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O'Brien, William Smith

William Smith O'Brien, 1803–64, Irish revolutionary. He entered Parliament from Ireland in 1828 and worked for Catholic Emancipation, Irish poor relief, and state support of the Irish Catholic clergy. O'Brien's political opinions moved steadily to the left. At first he opposed the agitation of Daniel O'Connell to repeal the parliamentary union of Great Britain and Ireland, believing that the British Parliament would grant some relief to Ireland, but in 1843 he joined the Repeal Association and rapidly became O'Connell's second in the Irish nationalist struggle. O'Brien's group, called Young Ireland, became convinced that only direct action would free Ireland, and in 1846, with John Mitchel, Thomas Francis Meagher, and Charles Gavan Duffy, O'Brien seceded from O'Connell's association to form the Irish Confederation. The aggravation of the famine and Mitchel's arrest and conviction in 1848 determined them to rise against the government. The revolt was abortive, and the only engagement was an attempt to attack a police detachment in Co. Tipperary. O'Brien was arrested and sentenced to death for treason, but the sentence was commuted to transportation to Tasmania. He received a full pardon in 1856. Afterward he returned to Ireland and traveled on the Continent and in America, but he was no longer politically active.

See D. Gwynn, Young Ireland and 1848 (1949); biography by B. Touhill (1981).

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O'Brien, William Smith

O'Brien, William Smith (1803–64). Smith O'Brien was an unlikely, unwilling, and unsuccessful Irish rebel. The younger son of a protestant baronet from Co. Clare, with family links to the earls of Thomond, he was educated at Harrow and Trinity College, Cambridge. He served in Parliament 1828–31 and from 1835 when he was returned for Co. Limerick. He moved steadily into a nationalist stance, much influenced by Young Ireland, and in 1843 declared for repeal of the Union. He also moved from advocating peaceful agitation to toying with armed protest. In May 1848 he was prosecuted in Dublin for an inflammatory speech but no verdict was returned. A rising planned for August dwindled into a farcical riot at Ballingarry, Co. Tipperary, where O'Brien explained that he had no food to give his followers and did not intend any violence to property. An attack upon 46 policemen, holed up in Widow McCormack's cottage, was unsuccessful. O'Brien was sentenced to death, but pardoned against his will and transported. After six years in Tasmania he was released but took no further part in politics. He himself described the rising of 1848 as an ‘escapade’.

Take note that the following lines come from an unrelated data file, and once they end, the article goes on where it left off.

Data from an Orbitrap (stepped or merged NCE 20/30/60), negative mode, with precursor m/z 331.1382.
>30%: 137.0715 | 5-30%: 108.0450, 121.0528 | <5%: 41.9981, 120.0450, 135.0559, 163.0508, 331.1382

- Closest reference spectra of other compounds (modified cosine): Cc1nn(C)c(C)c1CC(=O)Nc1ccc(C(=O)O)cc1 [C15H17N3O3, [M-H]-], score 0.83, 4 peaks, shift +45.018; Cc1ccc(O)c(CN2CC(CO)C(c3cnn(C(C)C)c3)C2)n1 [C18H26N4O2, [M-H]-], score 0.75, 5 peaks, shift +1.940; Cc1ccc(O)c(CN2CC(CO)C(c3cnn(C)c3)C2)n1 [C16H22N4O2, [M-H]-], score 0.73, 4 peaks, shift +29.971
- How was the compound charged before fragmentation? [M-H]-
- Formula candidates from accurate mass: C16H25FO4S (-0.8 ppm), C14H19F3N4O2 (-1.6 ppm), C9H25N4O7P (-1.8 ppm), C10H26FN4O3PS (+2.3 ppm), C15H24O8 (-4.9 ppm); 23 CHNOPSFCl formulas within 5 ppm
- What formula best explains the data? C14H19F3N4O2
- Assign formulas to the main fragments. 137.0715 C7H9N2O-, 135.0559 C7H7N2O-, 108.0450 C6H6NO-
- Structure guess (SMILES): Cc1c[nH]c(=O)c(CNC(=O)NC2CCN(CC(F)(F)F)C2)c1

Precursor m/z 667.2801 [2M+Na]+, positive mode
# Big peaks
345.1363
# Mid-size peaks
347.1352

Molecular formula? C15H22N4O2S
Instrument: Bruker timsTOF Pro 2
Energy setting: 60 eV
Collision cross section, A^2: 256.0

J. A. Cannon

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OBrien, William Smith

O'Brien, William Smith (1803–64) Irish nationalist leader. He entered Parliament as an Irish member in 1828, and supported Roman Catholic emancipation. In 1843, he joined Daniel O'Connell's Repeal Association against the Act of Union (1800), but left in 1846 to set up the more militant Repeal League. Arrested after leading an ineffective insurrection in 1848, O'Brien was sentenced to death, later commuted to transportation.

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